How Refugees Go from Fleeing their Country to Living in Nashville (Jen Todd, The Tennessean)

Posted 08/14/2016

After leaving belongings behind to escape a home filled with fear and death, refugees face a series of health screenings, background checks and cultural orientation - before they know where they're going.

Catholic Charities of Tennessee, World Relief Nashville and Nashville International Center for Empowerment held a community meeting on Thursday [August 11, 2016] to inform and answer questions about refugees in the Nashville area. A refugee is someone who is forced to flee his or her country in order to escape war, persecution or natural disaster.

"There's a lot of bad information out there," said Holly Johnson, state refugee coordinator with Catholic Charities of Tennessee. "We want people to make their own decisions but make sure it's factual information."

This is the process for refugees to settle in Nashville:

1. Refugee applies for refugee status with the United Nations High Commissioner for Refugees (UNHCR).

2. If the UNHCR confirms the applicant fled for fear of persecution, the refugee begins a series of security and health checks.

3. The U.S. refugee process begins when multiple agencies, including Homeland Security, the FBI, the National Counterterrorism Center and the CIA, verify the person is who he or she says they are and poses no security risks.

4. The refugee's file is sent to Washington D.C., where nine resettlement agencies review the files to decide which of the nine is going to accept the refugee.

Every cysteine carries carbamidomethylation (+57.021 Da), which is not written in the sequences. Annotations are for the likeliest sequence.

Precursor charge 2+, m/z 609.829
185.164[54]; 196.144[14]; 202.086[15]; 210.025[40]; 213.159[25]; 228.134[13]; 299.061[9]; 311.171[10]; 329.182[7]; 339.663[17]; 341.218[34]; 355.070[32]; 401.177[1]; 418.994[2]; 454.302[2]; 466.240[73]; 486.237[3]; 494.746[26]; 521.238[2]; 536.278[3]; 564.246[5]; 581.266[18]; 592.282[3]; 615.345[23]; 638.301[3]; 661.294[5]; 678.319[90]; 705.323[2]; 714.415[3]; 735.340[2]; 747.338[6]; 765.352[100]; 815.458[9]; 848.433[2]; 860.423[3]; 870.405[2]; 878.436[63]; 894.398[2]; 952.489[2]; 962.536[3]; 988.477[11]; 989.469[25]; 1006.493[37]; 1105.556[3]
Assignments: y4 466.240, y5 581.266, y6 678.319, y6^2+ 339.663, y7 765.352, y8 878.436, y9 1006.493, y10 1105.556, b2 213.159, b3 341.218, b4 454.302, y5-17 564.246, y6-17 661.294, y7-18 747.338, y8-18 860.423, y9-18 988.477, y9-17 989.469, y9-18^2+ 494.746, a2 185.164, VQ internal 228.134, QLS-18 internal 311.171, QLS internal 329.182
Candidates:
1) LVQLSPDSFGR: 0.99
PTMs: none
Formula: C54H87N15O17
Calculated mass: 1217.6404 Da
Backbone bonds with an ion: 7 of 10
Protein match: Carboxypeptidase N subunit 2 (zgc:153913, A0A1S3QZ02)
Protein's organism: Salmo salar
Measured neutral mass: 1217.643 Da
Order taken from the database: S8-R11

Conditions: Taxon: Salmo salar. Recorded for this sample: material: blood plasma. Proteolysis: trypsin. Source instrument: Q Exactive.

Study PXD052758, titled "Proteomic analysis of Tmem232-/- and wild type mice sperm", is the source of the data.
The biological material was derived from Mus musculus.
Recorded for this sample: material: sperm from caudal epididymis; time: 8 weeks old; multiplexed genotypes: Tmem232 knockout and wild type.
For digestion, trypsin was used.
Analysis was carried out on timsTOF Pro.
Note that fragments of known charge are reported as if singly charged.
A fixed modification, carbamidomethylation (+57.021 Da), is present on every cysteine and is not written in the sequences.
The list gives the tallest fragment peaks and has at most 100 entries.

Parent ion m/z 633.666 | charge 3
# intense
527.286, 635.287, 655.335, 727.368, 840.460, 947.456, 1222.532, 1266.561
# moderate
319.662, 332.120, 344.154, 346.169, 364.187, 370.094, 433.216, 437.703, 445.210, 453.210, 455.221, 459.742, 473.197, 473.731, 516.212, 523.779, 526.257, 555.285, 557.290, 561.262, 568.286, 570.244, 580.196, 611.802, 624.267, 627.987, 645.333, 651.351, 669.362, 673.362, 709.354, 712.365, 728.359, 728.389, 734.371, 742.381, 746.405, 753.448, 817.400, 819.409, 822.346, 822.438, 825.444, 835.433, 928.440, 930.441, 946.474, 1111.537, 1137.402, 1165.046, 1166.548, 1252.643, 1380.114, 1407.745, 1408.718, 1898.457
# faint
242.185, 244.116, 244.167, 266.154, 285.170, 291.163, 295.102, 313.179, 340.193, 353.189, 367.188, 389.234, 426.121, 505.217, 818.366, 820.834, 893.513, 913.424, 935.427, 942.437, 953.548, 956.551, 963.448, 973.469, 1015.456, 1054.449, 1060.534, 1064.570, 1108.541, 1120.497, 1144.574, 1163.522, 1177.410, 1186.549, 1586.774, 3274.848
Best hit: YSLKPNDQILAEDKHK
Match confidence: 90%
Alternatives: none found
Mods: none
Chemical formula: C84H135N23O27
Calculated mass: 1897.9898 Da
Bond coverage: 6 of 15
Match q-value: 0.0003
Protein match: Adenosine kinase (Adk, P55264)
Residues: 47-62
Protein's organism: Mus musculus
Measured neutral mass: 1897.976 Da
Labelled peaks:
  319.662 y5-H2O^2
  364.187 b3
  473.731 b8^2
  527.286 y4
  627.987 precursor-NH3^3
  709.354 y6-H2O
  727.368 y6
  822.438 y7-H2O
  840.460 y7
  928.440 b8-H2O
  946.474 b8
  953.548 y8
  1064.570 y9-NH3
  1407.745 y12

5. That agency determines where to send the refugee with parameters set by local resettlement agencies. In Nashville, it's World Relief, Catholic Charities and NICE. Parameters include case size, languages present here, communities that are established here, and medical needs of the case. The agency also evaluates where the refugee has family or friends in the U.S.

6. Once it is determined that the family will go to Nashville, the refugee is notified.

7. The refugee receives immunization and cultural orientation.

8. A flight is booked and the local affiliation is notified.

9. The local organization secures an apartment, furnishes the apartment, and stocks it with necessities, including food.

10. The refugee is greeted at the airport and taken to the apartment.

11. The refugee receives a home safety orientation, such as how to use the thermostat and stove.

12. Once the refugee is set up in Nashville, the local agencies provide a comprehensive health screening, continue immunizations, and help the refugee apply for benefits such as cash and medical assistance. The refugee can get money through Refugee Cash Assistance and Match Grant, which provides money for three to eight months. Medical needs are covered by Refugee Medical Assistance Program or TennCare.

13. Adults enroll in English classes and prepare for work. Children enroll in school.

14. Eventually, the refugee secures employment. World Relief's REACH program helps refugees with college degrees and professional backgrounds get their degrees evaluated and their licenses, and helps them connect with employers.

Nashville has 1,142 refugees, according to Catholic Charities. For more information about refugees in Tennessee, visit

Reach Jen Todd at 615-313-2760 or on Twitter @jentoddwrites.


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